Developments in MCU performance are creating new opportunities for three-phase motor control solutions, which could lead to greater efficiency in everyday white goods. Which approach is best, hardware of software?
Industrial automation is synonymous with motion control, which in turn conjures up images of sophisticated motor control circuits and it is a market that continues to grow.
According to the latest statistics from IMS Research, a supplier of market research and consultancy services on a range of global electronics markets, the low voltage motor drives market is expected to continue to see growth even during the economic downturn.
The worldwide market for low voltage ac and dc motor drives experienced 'unprecedented' growth in 2007, increasing by 19.7 percent over 2006. Data reported by leading drives suppliers indicate all regions and industry segments exhibited strong growth during the year.
IMS Research stated that the market is expected to continue performing well, despite the global economic downturn, with positive growth forecast for both 2008 and '09, when annual revenue growth should bottom out at 3.7 percent.
The company attributes part of the expected demand to the continued hikes in energy prices, as well as the increased focus on energy efficiency, which will maintain positive revenue growth. It expects an increase of around 10.4 percent throughout the forecast period, to reach an estimated value of $13.6billion by 2012.
Lead by infrastructure expansion in China and India, the Asia Pacific motor drives market experienced the largest amount of growth in 2007; the second largest regional market after EMEA and valued at nearly $2.4billion. The drives market in Asia Pacific is expected to continue growing at the fastest rate over the next five years. However, difficult economic conditions around the globe will slow growth across all regions, with most impact felt in the drives markets in the Americas and Japan. The research company believes that the success of recently introduced government stimulus packages will determine the severity of the market downturn.
According to IMS Research analyst, Jenalea Howell: "Growth of critical industry sectors, government legislation and stimulus packages will provide abundant opportunities for the low voltage motor drives market to come through the recession with positive growth."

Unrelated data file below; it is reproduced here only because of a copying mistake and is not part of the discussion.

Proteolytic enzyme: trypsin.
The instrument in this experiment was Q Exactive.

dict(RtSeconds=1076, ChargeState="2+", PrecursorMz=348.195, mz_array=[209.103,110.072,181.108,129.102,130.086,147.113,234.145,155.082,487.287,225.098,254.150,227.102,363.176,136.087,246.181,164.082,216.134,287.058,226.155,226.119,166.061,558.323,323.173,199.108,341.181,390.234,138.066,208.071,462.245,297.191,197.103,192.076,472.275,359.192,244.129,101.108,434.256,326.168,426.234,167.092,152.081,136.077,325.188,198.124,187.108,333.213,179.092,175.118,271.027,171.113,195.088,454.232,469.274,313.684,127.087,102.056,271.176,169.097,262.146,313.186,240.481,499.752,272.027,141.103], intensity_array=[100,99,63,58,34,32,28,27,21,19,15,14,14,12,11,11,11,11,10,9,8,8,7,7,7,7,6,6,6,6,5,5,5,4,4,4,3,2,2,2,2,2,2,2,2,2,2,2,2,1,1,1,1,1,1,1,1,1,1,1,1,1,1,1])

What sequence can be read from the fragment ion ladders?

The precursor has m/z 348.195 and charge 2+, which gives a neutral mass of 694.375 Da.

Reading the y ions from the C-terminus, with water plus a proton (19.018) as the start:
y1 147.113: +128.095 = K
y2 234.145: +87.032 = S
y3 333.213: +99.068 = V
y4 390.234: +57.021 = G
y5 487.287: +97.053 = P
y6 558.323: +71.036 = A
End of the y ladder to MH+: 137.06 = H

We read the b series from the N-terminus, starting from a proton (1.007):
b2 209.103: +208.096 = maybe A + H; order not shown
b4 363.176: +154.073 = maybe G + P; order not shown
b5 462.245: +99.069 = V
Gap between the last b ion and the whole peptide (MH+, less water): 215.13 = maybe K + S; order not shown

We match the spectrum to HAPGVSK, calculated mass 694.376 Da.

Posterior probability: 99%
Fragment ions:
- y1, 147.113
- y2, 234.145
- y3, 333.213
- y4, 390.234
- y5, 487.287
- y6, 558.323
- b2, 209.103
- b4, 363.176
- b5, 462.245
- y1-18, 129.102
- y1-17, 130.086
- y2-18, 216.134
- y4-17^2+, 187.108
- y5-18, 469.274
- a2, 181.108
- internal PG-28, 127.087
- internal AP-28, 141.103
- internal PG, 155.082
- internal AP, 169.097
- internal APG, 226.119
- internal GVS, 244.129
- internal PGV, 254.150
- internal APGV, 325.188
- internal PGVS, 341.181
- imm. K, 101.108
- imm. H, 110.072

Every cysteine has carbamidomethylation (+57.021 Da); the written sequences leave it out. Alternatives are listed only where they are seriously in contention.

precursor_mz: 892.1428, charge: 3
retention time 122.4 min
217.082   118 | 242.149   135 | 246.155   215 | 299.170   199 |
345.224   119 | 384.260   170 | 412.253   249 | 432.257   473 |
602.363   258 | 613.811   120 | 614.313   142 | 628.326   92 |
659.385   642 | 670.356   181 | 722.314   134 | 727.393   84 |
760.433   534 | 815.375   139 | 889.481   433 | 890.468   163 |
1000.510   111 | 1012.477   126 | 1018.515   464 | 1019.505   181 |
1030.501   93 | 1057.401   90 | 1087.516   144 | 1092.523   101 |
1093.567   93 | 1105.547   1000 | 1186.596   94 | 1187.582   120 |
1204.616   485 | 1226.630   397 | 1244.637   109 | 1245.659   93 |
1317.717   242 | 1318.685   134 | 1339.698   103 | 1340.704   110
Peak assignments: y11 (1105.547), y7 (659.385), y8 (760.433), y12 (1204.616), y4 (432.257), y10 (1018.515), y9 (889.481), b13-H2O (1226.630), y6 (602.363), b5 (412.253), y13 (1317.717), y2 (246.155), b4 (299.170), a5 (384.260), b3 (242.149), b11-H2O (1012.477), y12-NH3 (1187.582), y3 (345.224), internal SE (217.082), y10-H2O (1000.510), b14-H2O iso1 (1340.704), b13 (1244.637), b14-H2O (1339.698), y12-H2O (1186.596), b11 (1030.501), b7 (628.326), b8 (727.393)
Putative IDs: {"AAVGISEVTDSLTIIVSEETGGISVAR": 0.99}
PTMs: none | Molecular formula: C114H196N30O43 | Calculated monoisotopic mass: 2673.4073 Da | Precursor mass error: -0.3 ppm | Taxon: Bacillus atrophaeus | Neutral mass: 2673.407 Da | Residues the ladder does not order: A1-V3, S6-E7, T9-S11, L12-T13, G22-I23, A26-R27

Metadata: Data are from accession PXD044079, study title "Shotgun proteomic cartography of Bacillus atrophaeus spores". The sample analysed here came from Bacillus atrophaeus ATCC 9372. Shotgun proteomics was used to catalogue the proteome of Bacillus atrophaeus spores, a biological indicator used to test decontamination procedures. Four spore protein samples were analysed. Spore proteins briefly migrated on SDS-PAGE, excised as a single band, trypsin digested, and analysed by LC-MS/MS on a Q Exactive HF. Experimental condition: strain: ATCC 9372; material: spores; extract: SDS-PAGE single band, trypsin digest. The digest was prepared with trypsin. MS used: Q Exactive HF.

The application area for motors is defined in part by their size; the increasing demand for low power motors, operating at or below 1kW, is typified by their use in White Goods. An overall increase in demand for motors also creates an opportunity to introduce new technologies and in this application area, increased demand for efficiency has been coupled with developments in microcontroller technology, that is generating improved solutions that before had been unviable for the domestic market.
An example of this is the use of vector control for motor control, particularly with sensorless feedback. The implementation of vector control typically requires feedback of the current being drawn by the motor's windings, in order to determine the position of the motor. With developments in processing power, vector control can be combined with sensorless feedback to both lower the overall cost of implementation and improve efficiency.
Implementing vector control involves complex mathematics, a task that requires considerable processing power. Interestingly, two leading companies, using the same embedded ARM core, now have products that provide the end user with a choice of implementing vector control in either software or hardware.
The choice to use three-phase vector control may be based on a number of benefits: it offers greater efficiency when driving brushless dc motors or induction motors; it allows for smaller motors to be used for a given power requirement, and in general the motor in question operates more quietly, an important consideration for appliances such as dishwashers, washing machines or air conditioning units. However, it is only with the advent of more affordable processing power that its use has seen increased adoption in these low power application areas.
STMicroelectronics has been targeting this area with its STM32 for over a year now. It integrates an ARM Cortex M3 with the necessary PWM and ADC peripherals to provide a motor control solution that can offer vector control. Stello Matteo Bille is the motor control applications team leader for STMicroelectronics, he explained why vector control is attractive to OEMs: "Previous families of motor controllers were based on 6-step control, where the current waveform is not sinusoidal, but trapezoidal. Vector control offers the possibility to move from this kind of control, where the current is trapezoidal, to a form of control where the current is sinusoidal. In the final application, this means less acoustic noise."